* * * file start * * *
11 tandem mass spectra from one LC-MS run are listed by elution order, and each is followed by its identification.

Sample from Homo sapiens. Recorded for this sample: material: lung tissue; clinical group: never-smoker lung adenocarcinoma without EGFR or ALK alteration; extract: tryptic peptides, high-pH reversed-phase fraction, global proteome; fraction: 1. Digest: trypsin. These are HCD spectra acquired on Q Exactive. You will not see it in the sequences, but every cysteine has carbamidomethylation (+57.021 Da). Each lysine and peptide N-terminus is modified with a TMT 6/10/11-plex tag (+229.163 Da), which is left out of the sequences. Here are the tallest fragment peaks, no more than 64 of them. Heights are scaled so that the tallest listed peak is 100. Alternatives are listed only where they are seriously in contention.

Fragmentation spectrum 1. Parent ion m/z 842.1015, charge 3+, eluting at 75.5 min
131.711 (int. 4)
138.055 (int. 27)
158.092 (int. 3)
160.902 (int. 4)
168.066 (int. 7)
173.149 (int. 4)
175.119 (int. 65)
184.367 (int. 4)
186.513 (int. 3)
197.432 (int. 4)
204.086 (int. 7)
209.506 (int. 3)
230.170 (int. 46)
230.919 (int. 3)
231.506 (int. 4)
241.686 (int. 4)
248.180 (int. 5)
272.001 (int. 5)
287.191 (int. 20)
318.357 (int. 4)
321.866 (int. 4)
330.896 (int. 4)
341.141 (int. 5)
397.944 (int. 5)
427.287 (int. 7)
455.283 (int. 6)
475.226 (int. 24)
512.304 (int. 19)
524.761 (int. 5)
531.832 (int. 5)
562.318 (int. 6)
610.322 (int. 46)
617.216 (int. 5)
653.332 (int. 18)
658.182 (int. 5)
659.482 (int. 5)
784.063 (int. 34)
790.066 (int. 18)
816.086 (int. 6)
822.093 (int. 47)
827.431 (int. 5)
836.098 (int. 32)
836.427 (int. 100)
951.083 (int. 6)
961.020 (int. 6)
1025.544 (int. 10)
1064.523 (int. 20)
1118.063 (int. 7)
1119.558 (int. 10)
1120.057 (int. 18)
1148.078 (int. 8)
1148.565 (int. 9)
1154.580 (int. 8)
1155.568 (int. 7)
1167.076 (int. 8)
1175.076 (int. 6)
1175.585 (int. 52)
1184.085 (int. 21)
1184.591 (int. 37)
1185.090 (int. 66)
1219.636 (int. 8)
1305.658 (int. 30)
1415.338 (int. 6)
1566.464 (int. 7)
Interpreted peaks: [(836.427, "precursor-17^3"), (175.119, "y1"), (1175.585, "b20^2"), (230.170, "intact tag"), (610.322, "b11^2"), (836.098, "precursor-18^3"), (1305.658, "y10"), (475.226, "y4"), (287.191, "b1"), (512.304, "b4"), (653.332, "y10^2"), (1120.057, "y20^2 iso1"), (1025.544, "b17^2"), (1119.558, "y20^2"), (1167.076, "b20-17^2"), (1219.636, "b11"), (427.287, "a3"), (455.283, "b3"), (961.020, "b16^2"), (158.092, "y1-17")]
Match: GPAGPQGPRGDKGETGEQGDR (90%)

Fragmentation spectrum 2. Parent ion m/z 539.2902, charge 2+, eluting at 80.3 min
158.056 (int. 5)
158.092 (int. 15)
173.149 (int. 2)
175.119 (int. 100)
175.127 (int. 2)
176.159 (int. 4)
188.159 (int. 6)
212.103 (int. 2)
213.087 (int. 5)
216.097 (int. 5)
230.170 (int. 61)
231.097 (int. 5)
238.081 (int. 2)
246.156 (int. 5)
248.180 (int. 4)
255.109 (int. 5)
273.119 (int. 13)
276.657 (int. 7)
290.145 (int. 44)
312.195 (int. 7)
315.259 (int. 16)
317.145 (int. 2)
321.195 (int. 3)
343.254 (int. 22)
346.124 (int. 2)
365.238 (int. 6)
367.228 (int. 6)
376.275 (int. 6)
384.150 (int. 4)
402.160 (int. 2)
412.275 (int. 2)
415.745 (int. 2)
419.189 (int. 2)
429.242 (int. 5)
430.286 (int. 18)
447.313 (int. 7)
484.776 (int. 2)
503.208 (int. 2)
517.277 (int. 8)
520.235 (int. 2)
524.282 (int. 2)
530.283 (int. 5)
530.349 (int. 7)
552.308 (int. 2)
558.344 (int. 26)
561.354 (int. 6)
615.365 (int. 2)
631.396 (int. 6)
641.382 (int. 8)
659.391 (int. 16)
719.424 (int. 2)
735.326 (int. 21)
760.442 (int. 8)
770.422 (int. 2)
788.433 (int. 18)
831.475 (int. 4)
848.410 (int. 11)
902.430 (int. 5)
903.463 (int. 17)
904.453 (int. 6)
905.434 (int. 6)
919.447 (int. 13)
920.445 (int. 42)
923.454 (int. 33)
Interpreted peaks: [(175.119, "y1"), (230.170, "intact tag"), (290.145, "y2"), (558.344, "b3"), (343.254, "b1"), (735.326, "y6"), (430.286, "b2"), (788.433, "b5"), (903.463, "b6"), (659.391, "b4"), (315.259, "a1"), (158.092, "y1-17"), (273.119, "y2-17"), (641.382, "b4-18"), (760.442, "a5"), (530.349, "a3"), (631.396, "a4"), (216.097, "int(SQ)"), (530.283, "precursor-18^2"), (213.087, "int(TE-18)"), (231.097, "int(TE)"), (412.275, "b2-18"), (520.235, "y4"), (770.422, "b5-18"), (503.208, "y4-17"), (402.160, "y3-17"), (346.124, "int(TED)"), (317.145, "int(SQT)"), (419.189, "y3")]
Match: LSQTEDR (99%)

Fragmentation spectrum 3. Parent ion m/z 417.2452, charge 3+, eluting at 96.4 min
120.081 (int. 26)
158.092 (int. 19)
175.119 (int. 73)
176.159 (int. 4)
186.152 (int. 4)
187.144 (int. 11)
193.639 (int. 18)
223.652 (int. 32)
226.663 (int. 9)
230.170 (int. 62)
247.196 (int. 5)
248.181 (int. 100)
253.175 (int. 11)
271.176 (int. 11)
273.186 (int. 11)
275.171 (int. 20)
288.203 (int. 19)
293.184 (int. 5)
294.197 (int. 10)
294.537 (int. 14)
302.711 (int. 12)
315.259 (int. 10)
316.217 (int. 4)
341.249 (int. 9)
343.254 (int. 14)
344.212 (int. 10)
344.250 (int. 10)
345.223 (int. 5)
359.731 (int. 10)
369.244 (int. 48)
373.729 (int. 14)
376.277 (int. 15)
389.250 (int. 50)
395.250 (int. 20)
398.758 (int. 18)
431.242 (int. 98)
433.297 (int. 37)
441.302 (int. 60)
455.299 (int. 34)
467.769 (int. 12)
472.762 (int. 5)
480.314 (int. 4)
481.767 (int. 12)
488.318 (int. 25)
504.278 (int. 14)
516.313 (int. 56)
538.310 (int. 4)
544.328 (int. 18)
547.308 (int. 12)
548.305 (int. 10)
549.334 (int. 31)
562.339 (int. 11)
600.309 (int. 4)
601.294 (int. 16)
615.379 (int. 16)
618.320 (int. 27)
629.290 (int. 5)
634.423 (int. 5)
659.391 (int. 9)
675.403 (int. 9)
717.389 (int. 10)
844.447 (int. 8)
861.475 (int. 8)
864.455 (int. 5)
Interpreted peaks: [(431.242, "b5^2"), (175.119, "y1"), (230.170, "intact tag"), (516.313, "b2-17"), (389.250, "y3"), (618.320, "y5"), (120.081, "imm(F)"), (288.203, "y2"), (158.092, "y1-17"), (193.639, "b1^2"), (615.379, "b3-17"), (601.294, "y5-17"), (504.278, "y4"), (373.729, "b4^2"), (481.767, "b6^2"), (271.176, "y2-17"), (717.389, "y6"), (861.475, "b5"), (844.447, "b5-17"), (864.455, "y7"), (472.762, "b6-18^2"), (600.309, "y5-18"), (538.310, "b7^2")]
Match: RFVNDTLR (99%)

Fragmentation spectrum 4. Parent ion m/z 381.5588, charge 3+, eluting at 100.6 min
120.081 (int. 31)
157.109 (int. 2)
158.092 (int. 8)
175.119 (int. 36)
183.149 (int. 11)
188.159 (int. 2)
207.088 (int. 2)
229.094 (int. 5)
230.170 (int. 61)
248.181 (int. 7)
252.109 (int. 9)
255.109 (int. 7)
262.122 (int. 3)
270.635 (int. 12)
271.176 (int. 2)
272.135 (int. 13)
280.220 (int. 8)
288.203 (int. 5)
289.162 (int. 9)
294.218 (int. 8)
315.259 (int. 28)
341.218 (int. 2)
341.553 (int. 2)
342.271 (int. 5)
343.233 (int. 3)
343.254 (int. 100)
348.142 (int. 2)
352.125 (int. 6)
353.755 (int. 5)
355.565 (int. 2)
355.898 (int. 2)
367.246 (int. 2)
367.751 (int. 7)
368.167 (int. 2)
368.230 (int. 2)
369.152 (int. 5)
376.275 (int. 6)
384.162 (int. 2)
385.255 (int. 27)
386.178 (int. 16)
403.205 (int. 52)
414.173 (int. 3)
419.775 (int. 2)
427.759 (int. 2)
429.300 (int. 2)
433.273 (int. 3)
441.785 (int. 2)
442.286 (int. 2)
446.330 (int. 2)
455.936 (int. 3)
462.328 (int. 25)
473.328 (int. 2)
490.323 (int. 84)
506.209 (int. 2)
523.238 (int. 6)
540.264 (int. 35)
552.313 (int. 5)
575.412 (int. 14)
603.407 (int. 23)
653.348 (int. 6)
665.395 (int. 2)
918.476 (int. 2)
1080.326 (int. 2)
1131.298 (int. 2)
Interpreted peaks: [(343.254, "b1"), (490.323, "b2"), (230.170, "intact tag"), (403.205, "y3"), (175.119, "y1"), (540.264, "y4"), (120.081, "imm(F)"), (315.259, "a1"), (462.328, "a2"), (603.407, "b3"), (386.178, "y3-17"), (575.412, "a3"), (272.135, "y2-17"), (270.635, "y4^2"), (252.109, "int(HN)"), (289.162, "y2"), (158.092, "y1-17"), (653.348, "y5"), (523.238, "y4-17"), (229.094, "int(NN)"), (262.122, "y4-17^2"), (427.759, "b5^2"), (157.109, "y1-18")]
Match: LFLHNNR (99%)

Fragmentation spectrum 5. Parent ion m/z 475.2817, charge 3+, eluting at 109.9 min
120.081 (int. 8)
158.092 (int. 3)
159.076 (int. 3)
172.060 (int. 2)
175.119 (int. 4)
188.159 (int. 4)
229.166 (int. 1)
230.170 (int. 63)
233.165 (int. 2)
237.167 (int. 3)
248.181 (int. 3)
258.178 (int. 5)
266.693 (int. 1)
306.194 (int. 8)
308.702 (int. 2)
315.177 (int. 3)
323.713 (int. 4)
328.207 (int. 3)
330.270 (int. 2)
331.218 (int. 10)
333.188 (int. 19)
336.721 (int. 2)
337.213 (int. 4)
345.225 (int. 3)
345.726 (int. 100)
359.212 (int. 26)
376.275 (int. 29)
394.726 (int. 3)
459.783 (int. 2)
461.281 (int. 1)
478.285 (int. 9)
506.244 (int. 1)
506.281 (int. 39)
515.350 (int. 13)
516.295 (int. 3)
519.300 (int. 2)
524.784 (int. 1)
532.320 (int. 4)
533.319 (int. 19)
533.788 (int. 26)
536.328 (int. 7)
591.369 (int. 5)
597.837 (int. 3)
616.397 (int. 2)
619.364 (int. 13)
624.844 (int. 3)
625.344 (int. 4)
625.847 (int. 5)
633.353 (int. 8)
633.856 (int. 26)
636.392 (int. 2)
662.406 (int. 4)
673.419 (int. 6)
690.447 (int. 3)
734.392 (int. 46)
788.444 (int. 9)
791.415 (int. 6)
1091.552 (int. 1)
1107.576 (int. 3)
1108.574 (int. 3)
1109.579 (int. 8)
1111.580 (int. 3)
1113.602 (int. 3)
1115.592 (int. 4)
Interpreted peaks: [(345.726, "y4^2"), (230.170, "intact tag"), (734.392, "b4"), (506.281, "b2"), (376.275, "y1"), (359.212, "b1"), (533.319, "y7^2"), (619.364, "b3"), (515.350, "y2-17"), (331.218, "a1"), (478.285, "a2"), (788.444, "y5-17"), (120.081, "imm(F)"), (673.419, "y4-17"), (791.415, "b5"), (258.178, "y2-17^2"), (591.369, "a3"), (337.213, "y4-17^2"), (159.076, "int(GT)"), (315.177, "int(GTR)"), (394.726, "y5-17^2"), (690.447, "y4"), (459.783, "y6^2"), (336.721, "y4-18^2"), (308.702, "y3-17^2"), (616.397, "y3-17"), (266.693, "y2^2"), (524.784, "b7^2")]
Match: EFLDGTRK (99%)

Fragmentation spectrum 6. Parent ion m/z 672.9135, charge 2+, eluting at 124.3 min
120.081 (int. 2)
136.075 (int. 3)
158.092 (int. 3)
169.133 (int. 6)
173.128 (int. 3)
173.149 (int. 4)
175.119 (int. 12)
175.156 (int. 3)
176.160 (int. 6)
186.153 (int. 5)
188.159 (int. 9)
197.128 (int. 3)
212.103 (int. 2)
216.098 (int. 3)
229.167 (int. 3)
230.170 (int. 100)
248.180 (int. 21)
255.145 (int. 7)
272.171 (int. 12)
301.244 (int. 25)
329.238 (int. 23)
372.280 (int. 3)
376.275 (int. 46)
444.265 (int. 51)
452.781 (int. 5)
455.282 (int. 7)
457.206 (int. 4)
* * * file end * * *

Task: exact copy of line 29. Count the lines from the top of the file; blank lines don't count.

455.283 (int. 6)